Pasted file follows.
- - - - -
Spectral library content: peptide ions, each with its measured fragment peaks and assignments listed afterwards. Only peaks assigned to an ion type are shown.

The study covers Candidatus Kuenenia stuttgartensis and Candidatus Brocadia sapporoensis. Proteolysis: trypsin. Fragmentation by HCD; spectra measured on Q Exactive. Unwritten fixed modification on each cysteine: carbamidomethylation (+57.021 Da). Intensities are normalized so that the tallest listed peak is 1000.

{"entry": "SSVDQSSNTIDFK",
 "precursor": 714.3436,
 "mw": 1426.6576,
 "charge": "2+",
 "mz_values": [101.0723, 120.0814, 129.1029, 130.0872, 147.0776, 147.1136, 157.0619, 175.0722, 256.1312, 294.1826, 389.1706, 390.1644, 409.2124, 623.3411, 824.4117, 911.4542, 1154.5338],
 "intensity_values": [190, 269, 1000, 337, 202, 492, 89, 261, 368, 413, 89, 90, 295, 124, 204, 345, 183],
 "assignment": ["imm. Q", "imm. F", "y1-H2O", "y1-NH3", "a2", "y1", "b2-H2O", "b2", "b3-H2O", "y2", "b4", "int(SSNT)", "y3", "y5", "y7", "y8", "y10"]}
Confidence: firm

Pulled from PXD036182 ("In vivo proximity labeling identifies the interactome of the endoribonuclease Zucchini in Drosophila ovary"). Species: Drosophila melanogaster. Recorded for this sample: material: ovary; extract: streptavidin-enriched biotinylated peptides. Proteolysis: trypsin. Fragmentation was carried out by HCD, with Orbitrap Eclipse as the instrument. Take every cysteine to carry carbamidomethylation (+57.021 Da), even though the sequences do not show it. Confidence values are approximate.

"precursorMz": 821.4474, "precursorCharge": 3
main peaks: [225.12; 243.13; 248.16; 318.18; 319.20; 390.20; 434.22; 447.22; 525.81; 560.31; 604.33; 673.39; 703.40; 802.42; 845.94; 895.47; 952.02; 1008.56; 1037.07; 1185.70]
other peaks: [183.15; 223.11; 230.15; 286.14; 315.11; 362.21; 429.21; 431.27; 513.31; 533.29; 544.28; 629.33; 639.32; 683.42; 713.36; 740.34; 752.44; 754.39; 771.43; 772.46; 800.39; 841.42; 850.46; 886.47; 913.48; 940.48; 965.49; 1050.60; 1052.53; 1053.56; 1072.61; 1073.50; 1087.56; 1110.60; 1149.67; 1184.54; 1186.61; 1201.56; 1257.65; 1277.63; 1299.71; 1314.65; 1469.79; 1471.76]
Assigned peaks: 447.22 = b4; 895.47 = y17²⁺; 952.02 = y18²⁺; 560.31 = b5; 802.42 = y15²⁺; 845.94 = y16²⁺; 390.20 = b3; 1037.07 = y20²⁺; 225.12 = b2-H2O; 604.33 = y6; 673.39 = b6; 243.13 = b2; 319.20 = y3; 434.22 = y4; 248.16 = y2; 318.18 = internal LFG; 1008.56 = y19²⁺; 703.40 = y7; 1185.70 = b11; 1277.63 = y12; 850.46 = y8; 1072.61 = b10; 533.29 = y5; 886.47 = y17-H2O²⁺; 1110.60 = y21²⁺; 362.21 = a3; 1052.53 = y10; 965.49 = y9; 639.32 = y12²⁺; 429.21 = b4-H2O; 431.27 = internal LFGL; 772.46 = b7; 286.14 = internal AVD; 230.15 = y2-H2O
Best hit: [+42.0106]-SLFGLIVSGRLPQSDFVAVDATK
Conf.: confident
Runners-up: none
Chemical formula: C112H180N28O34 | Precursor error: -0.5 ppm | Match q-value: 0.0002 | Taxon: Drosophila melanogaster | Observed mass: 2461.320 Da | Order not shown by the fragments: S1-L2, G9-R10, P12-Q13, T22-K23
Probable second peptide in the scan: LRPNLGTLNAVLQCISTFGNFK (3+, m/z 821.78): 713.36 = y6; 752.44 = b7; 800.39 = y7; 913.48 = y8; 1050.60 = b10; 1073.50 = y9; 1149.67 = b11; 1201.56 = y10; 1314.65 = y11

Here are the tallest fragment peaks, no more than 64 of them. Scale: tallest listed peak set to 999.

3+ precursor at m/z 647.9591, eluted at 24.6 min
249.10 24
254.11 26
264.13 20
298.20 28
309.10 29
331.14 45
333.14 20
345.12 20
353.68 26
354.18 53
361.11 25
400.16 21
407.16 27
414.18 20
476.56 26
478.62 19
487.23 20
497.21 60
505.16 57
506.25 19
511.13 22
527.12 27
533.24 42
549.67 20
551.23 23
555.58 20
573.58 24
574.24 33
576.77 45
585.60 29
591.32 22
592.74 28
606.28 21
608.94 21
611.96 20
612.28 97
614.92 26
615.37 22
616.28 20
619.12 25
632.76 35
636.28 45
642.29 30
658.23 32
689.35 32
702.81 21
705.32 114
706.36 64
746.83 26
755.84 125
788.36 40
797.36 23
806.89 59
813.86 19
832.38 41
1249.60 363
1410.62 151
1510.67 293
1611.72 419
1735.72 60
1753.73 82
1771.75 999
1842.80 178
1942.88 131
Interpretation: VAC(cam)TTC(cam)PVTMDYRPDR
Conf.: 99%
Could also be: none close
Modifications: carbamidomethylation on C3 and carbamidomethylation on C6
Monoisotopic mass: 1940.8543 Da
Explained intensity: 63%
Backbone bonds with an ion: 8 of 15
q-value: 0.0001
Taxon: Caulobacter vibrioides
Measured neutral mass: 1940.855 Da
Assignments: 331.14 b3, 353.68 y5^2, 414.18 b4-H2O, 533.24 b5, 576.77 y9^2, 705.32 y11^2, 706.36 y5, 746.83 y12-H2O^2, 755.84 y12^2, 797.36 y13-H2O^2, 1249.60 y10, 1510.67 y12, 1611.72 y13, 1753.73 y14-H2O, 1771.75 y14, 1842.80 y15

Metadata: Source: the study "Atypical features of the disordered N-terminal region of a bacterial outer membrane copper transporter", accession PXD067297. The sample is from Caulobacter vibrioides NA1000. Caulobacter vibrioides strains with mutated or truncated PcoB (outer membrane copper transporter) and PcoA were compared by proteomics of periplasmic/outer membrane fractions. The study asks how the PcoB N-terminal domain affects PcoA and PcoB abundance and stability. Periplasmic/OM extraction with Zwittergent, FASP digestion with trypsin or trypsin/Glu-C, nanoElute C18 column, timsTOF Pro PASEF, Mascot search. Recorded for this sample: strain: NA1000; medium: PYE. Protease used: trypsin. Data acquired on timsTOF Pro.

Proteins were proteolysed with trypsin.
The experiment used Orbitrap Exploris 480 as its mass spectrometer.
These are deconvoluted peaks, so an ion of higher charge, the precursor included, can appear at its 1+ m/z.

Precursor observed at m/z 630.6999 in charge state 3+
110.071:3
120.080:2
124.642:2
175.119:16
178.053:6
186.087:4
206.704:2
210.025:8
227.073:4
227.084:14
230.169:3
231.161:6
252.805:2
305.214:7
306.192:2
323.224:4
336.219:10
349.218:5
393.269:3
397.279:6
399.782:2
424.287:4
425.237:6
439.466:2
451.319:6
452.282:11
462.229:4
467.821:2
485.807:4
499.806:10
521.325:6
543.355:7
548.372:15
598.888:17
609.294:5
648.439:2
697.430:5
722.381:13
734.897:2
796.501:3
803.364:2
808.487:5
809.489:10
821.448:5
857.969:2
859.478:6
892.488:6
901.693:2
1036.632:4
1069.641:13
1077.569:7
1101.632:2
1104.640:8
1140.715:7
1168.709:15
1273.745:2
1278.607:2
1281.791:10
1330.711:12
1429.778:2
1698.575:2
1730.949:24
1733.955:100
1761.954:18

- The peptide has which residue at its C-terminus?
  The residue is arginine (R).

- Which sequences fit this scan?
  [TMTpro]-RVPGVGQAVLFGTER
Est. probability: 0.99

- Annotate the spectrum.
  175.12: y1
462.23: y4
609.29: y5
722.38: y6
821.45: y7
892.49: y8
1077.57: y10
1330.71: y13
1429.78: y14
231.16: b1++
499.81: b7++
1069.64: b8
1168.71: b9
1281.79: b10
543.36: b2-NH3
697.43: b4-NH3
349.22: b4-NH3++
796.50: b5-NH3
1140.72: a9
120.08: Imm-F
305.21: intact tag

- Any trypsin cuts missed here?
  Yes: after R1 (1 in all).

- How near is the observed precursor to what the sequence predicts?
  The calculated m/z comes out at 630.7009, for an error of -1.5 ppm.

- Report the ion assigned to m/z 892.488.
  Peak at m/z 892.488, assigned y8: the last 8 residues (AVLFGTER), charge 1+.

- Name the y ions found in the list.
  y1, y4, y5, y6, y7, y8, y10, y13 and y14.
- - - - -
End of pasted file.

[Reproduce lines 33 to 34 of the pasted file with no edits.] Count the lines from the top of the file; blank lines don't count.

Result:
361.11 25
400.16 21